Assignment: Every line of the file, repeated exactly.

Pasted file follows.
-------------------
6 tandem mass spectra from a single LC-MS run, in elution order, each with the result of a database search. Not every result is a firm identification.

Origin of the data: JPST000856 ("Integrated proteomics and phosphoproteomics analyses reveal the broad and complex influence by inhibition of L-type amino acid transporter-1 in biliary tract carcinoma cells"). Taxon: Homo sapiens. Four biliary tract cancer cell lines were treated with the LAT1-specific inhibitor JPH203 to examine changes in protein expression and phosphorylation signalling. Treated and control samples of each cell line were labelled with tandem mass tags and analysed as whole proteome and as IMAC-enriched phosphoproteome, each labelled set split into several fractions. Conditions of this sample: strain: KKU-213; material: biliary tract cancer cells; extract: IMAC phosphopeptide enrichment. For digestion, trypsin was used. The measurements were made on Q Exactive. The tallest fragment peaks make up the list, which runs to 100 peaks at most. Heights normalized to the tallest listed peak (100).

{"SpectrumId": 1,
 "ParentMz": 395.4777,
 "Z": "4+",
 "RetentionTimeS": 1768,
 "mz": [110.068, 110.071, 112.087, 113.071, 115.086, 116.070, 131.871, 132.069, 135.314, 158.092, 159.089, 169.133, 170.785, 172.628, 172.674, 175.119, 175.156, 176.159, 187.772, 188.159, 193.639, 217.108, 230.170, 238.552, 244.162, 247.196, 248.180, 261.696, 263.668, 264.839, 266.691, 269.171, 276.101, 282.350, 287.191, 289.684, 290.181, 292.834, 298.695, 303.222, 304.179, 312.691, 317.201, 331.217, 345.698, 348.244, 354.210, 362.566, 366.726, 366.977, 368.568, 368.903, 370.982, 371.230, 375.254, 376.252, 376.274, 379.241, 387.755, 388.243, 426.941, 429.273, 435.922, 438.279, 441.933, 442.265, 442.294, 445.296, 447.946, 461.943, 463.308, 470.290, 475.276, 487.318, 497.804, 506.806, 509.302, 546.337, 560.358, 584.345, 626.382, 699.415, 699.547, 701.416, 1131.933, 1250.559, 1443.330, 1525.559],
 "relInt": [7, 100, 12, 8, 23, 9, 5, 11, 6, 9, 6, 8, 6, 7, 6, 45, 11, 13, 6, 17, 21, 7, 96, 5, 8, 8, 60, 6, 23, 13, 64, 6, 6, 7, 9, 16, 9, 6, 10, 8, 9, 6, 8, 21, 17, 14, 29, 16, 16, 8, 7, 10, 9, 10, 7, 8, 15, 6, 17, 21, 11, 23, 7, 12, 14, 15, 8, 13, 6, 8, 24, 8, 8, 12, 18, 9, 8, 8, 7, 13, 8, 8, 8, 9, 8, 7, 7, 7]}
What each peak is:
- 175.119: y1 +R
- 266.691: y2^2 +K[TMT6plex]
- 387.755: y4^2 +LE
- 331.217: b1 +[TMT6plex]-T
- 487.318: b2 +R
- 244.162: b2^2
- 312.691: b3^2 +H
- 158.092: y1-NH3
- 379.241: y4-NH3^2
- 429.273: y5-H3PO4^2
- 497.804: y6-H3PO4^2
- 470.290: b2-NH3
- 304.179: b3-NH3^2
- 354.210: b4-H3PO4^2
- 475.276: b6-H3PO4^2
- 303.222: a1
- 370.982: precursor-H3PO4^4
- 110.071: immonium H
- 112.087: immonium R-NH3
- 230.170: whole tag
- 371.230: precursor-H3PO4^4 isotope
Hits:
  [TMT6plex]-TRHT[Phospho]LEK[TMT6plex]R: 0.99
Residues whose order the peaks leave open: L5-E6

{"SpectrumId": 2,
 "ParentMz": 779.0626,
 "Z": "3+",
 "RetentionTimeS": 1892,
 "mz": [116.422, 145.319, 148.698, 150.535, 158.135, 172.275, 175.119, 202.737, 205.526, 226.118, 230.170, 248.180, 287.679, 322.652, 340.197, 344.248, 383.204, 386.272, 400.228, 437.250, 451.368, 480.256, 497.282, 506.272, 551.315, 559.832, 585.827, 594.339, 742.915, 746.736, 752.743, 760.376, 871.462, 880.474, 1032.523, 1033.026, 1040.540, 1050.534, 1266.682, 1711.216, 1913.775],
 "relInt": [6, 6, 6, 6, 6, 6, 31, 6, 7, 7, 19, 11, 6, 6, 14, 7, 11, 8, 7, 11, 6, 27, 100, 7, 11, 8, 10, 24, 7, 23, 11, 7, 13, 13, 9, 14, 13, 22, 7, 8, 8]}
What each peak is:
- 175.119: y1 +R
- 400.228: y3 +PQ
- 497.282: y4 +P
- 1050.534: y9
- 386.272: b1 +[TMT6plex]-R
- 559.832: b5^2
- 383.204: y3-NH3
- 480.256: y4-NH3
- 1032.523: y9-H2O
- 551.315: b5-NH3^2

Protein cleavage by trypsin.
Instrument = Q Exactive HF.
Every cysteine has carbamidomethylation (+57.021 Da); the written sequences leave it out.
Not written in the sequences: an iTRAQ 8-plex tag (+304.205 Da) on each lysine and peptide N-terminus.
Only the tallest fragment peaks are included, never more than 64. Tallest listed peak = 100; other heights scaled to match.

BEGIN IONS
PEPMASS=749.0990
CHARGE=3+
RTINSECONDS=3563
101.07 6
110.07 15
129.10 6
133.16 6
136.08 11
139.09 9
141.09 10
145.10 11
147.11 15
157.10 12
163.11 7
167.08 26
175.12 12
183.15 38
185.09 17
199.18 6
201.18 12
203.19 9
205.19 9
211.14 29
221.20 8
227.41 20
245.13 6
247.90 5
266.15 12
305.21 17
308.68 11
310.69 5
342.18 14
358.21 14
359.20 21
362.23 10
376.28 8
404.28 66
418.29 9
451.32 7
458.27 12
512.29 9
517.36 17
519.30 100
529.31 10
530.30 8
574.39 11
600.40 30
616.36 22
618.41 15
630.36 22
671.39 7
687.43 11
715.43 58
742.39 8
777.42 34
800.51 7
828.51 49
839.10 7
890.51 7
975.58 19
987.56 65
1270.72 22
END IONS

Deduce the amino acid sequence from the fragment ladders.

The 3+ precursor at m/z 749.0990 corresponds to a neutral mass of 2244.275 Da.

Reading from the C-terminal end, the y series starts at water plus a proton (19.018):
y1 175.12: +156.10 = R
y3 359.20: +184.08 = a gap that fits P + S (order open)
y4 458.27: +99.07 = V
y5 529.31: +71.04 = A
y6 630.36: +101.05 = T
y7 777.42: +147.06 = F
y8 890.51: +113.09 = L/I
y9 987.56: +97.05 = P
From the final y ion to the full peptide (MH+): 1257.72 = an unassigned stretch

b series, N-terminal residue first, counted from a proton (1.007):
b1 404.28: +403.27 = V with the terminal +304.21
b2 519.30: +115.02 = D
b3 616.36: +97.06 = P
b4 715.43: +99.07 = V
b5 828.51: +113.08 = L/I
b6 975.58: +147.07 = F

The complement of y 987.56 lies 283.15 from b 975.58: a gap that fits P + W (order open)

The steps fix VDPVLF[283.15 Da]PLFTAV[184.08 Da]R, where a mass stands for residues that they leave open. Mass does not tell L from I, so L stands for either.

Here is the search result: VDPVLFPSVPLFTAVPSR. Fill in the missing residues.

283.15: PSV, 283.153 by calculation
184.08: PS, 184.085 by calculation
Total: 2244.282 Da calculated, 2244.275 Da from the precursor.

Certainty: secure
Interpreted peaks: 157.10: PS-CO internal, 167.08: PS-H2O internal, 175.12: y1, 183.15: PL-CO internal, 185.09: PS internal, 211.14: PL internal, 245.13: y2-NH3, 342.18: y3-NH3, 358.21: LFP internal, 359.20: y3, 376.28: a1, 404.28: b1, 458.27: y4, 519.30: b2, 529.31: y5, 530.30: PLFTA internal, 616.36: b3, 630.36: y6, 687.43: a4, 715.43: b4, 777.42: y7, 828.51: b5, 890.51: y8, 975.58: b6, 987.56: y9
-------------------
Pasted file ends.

6 tandem mass spectra from a single LC-MS run, in elution order, each with the result of a database search. Not every result is a firm identification.

Origin of the data: JPST000856 ("Integrated proteomics and phosphoproteomics analyses reveal the broad and complex influence by inhibition of L-type amino acid transporter-1 in biliary tract carcinoma cells"). Taxon: Homo sapiens. Four biliary tract cancer cell lines were treated with the LAT1-specific inhibitor JPH203 to examine changes in protein expression and phosphorylation signalling. Treated and control samples of each cell line were labelled with tandem mass tags and analysed as whole proteome and as IMAC-enriched phosphoproteome, each labelled set split into several fractions. Conditions of this sample: strain: KKU-213; material: biliary tract cancer cells; extract: IMAC phosphopeptide enrichment. For digestion, trypsin was used. The measurements were made on Q Exactive. The tallest fragment peaks make up the list, which runs to 100 peaks at most. Heights normalized to the tallest listed peak (100).

{"SpectrumId": 1,
 "ParentMz": 395.4777,
 "Z": "4+",
 "RetentionTimeS": 1768,
 "mz": [110.068, 110.071, 112.087, 113.071, 115.086, 116.070, 131.871, 132.069, 135.314, 158.092, 159.089, 169.133, 170.785, 172.628, 172.674, 175.119, 175.156, 176.159, 187.772, 188.159, 193.639, 217.108, 230.170, 238.552, 244.162, 247.196, 248.180, 261.696, 263.668, 264.839, 266.691, 269.171, 276.101, 282.350, 287.191, 289.684, 290.181, 292.834, 298.695, 303.222, 304.179, 312.691, 317.201, 331.217, 345.698, 348.244, 354.210, 362.566, 366.726, 366.977, 368.568, 368.903, 370.982, 371.230, 375.254, 376.252, 376.274, 379.241, 387.755, 388.243, 426.941, 429.273, 435.922, 438.279, 441.933, 442.265, 442.294, 445.296, 447.946, 461.943, 463.308, 470.290, 475.276, 487.318, 497.804, 506.806, 509.302, 546.337, 560.358, 584.345, 626.382, 699.415, 699.547, 701.416, 1131.933, 1250.559, 1443.330, 1525.559],
 "relInt": [7, 100, 12, 8, 23, 9, 5, 11, 6, 9, 6, 8, 6, 7, 6, 45, 11, 13, 6, 17, 21, 7, 96, 5, 8, 8, 60, 6, 23, 13, 64, 6, 6, 7, 9, 16, 9, 6, 10, 8, 9, 6, 8, 21, 17, 14, 29, 16, 16, 8, 7, 10, 9, 10, 7, 8, 15, 6, 17, 21, 11, 23, 7, 12, 14, 15, 8, 13, 6, 8, 24, 8, 8, 12, 18, 9, 8, 8, 7, 13, 8, 8, 8, 9, 8, 7, 7, 7]}
What each peak is:
- 175.119: y1 +R
- 266.691: y2^2 +K[TMT6plex]
- 387.755: y4^2 +LE
- 331.217: b1 +[TMT6plex]-T
- 487.318: b2 +R
- 244.162: b2^2
- 312.691: b3^2 +H
- 158.092: y1-NH3
- 379.241: y4-NH3^2
- 429.273: y5-H3PO4^2
- 497.804: y6-H3PO4^2
- 470.290: b2-NH3
- 304.179: b3-NH3^2
- 354.210: b4-H3PO4^2
- 475.276: b6-H3PO4^2
- 303.222: a1
- 370.982: precursor-H3PO4^4
- 110.071: immonium H
- 112.087: immonium R-NH3
- 230.170: whole tag
- 371.230: precursor-H3PO4^4 isotope
Hits:
  [TMT6plex]-TRHT[Phospho]LEK[TMT6plex]R: 0.99
Residues whose order the peaks leave open: L5-E6

{"SpectrumId": 2,
 "ParentMz": 779.0626,
 "Z": "3+",
 "RetentionTimeS": 1892,
 "mz": [116.422, 145.319, 148.698, 150.535, 158.135, 172.275, 175.119, 202.737, 205.526, 226.118, 230.170, 248.180, 287.679, 322.652, 340.197, 344.248, 383.204, 386.272, 400.228, 437.250, 451.368, 480.256, 497.282, 506.272, 551.315, 559.832, 585.827, 594.339, 742.915, 746.736, 752.743, 760.376, 871.462, 880.474, 1032.523, 1033.026, 1040.540, 1050.534, 1266.682, 1711.216, 1913.775],
 "relInt": [6, 6, 6, 6, 6, 6, 31, 6, 7, 7, 19, 11, 6, 6, 14, 7, 11, 8, 7, 11, 6, 27, 100, 7, 11, 8, 10, 24, 7, 23, 11, 7, 13, 13, 9, 14, 13, 22, 7, 8, 8]}
What each peak is:
- 175.119: y1 +R
- 400.228: y3 +PQ
- 497.282: y4 +P
- 1050.534: y9
- 386.272: b1 +[TMT6plex]-R
- 559.832: b5^2
- 383.204: y3-NH3
- 480.256: y4-NH3
- 1032.523: y9-H2O
- 551.315: b5-NH3^2

Protein cleavage by trypsin.
Instrument = Q Exactive HF.
Every cysteine has carbamidomethylation (+57.021 Da); the written sequences leave it out.
Not written in the sequences: an iTRAQ 8-plex tag (+304.205 Da) on each lysine and peptide N-terminus.
Only the tallest fragment peaks are included, never more than 64. Tallest listed peak = 100; other heights scaled to match.

BEGIN IONS
PEPMASS=749.0990
CHARGE=3+
RTINSECONDS=3563
101.07 6
110.07 15
129.10 6
133.16 6
136.08 11
139.09 9
141.09 10
145.10 11
147.11 15
157.10 12
163.11 7
167.08 26
175.12 12
183.15 38
185.09 17
199.18 6
201.18 12
203.19 9
205.19 9
211.14 29
221.20 8
227.41 20
245.13 6
247.90 5
266.15 12
305.21 17
308.68 11
310.69 5
342.18 14
358.21 14
359.20 21
362.23 10
376.28 8
404.28 66
418.29 9
451.32 7
458.27 12
512.29 9
517.36 17
519.30 100
529.31 10
530.30 8
574.39 11
600.40 30
616.36 22
618.41 15
630.36 22
671.39 7
687.43 11
715.43 58
742.39 8
777.42 34
800.51 7
828.51 49
839.10 7
890.51 7
975.58 19
987.56 65
1270.72 22
END IONS

Deduce the amino acid sequence from the fragment ladders.

The 3+ precursor at m/z 749.0990 corresponds to a neutral mass of 2244.275 Da.

Reading from the C-terminal end, the y series starts at water plus a proton (19.018):
y1 175.12: +156.10 = R
y3 359.20: +184.08 = a gap that fits P + S (order open)
y4 458.27: +99.07 = V
y5 529.31: +71.04 = A
y6 630.36: +101.05 = T
y7 777.42: +147.06 = F
y8 890.51: +113.09 = L/I
y9 987.56: +97.05 = P
From the final y ion to the full peptide (MH+): 1257.72 = an unassigned stretch

b series, N-terminal residue first, counted from a proton (1.007):
b1 404.28: +403.27 = V with the terminal +304.21
b2 519.30: +115.02 = D
b3 616.36: +97.06 = P
b4 715.43: +99.07 = V
b5 828.51: +113.08 = L/I
b6 975.58: +147.07 = F

The complement of y 987.56 lies 283.15 from b 975.58: a gap that fits P + W (order open)

The steps fix VDPVLF[283.15 Da]PLFTAV[184.08 Da]R, where a mass stands for residues that they leave open. Mass does not tell L from I, so L stands for either.

Here is the search result: VDPVLFPSVPLFTAVPSR. Fill in the missing residues.

283.15: PSV, 283.153 by calculation
184.08: PS, 184.085 by calculation
Total: 2244.282 Da calculated, 2244.275 Da from the precursor.

Certainty: secure
Interpreted peaks: 157.10: PS-CO internal, 167.08: PS-H2O internal, 175.12: y1, 183.15: PL-CO internal, 185.09: PS internal, 211.14: PL internal, 245.13: y2-NH3, 342.18: y3-NH3, 358.21: LFP internal, 359.20: y3, 376.28: a1, 404.28: b1, 458.27: y4, 519.30: b2, 529.31: y5, 530.30: PLFTA internal, 616.36: b3, 630.36: y6, 687.43: a4, 715.43: b4, 777.42: y7, 828.51: b5, 890.51: y8, 975.58: b6, 987.56: y9